Getting to Nitty Gritty of Carroll County Small Business Loan Plan

Carroll County commissioners will hear the details of the small business revolving loan program in open session today.

The approved a $500,000 small business loan fund in late June to help local startups get up and running. The commissioners are scheduled to hear the details on how it will work in open session Thursday.

Several weeks ago the commissioners voted 4-1 (Robin Bartlett-Frazier voting against) to accept a $250,000 state of Maryland small business loan fund grant and to transfer $250,000 in matching county funds into the economic development budget. The county matching funds are dollars already budgeted for the Department of Economic Development; they are just being transferred into this particular fund.

Do you think this is a wise use of the county's economic development dollars?

The state grant is available from state funds in fiscal year 2012 and fiscal year 2013. Each fiscal year, the grant request is for $250,000 and requires a 100 percent match from the county.

Commissioner Doug Howard said it's difficult for small business startups and expansions to get loans and this program will fill a gap to help local startups build their financial portfolio so they can get commercial loans later.

Carroll County Economic Development Administrators, Jon Weetman and Jack Lyburn explained to commissioners that individual loans might be as much as $25,000 and a set of criteria would be established to help determine eligibility.

Bartlett-Frazier said she had concerns about how the program will function.

"Generally speaking, my gut is the government shouldn’t be in the banking business,"  Bartlett-Frazier said. "We shouldn’t be picking winners and losers and taking risks with the citizens' money."

Frazier also said she's concerned that the commissioners were being asked to vote on the program without specific details, including lending criteria and a collections process.

Commissioner Richard Rothschild said that he would vote in favor of transferring the money but only if the economic development staff presented suitable plans for the lending program, to include Bartlett-Frazier's concerns, in early July.

Today the commissioners will hear the details of the small business revolving loan program that will be administered by the Carroll County Economic Development Department.The open session will begin with public comment at 1:30 p.m. in the County Office Building.

"Credit is very tight," said Commissioner Haven Shoemaker. "One of the reasons we have an economic development department is to spur economic development. Small businesses are the backbone of the American economy and if we need to help them get off the ground, I’m 100 percent for it."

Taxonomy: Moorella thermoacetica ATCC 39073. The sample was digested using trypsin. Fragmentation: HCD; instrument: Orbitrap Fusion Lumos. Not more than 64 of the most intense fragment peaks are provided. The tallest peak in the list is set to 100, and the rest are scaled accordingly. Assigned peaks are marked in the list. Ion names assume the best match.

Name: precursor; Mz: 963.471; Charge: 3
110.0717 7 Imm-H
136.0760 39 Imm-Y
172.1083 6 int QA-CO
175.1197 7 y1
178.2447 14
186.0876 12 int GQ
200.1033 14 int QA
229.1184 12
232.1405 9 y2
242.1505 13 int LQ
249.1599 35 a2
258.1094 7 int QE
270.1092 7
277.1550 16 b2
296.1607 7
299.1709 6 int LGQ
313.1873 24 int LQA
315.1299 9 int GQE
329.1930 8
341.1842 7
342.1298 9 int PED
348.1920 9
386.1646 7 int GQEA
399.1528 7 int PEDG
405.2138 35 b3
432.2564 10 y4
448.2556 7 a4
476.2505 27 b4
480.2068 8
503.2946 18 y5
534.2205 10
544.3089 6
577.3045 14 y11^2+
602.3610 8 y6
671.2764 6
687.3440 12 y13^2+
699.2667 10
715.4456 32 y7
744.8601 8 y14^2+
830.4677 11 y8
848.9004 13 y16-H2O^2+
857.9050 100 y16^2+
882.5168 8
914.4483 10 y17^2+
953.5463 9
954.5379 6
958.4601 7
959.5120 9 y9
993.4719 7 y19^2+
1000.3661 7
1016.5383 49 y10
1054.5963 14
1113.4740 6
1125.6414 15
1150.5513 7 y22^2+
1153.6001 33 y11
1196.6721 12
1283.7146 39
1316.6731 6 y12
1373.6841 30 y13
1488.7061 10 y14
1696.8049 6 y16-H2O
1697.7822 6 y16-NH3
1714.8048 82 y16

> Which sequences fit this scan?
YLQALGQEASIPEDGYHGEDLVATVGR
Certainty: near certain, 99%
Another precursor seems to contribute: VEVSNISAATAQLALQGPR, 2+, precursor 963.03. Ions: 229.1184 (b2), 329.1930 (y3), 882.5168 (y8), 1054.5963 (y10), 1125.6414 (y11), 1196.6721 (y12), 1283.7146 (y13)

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Kym Byrnes July 13, 2012 at 05:59 PM
A Patch blogger weighs in on the topic: http://patch.com/B-cd2H
Kym Byrnes July 13, 2012 at 05:59 PM
SOUTHWESTMINSTER July 13, 2012 at 06:58 PM
I don't trust the county (commishes) to make that decision in an unbiased way. There is too much partianship in this county Your words ......................
John D. Witiak July 13, 2012 at 09:34 PM
Look, I find a lot of the actions the BOC takes are problematic, BUT... let's take a breath here. For AG Preservation under Mr. Robertson, I congratulate him and the BOC, as did the state. I like attempts to be creative as long as the creativity doesn't turn into a scam. There is some risk, of course, of failure but just because Howard consults to help small business doesn't mean that he is setting up a framework to carry out some shady deals. Actually, we may learn from his business expertise. And, hey, the Bretheren Service Center helps micro startups all over the world and all kinds of good comes from that. Besides, growing businesses is healthier tax wise than a housing development dumped onto ag land. Continued vigilance is the real key here. Let the ball be with the BOC. If their boldness pays dividends for our Carroll County, I will congratulate them. If there is some failure, I will congratulate them for their creative attempt. But watch out if there is anything crooked. This Democrat will then demand swift justice from the States Attorney.
JoeEldersburg July 16, 2012 at 05:30 PM
I didn't hear the BOC would have any say in who gets the loans, nor do I believe that the currently rigged banking system is fair to those in need. This seems like a responsible use of money to fulfill economic development goals. I just wish the lenders could realize that if an owner is an "S" corp, it really doesnt matter where the business is located, as long as the owner is a Carroll resident. Carroll is not a top business destination,on, but with more investment in higher performing schools and a better infrastructure, we could be more attractive to wealthier families, which lowers the tax burden by virtue of higher property values. Simple economics.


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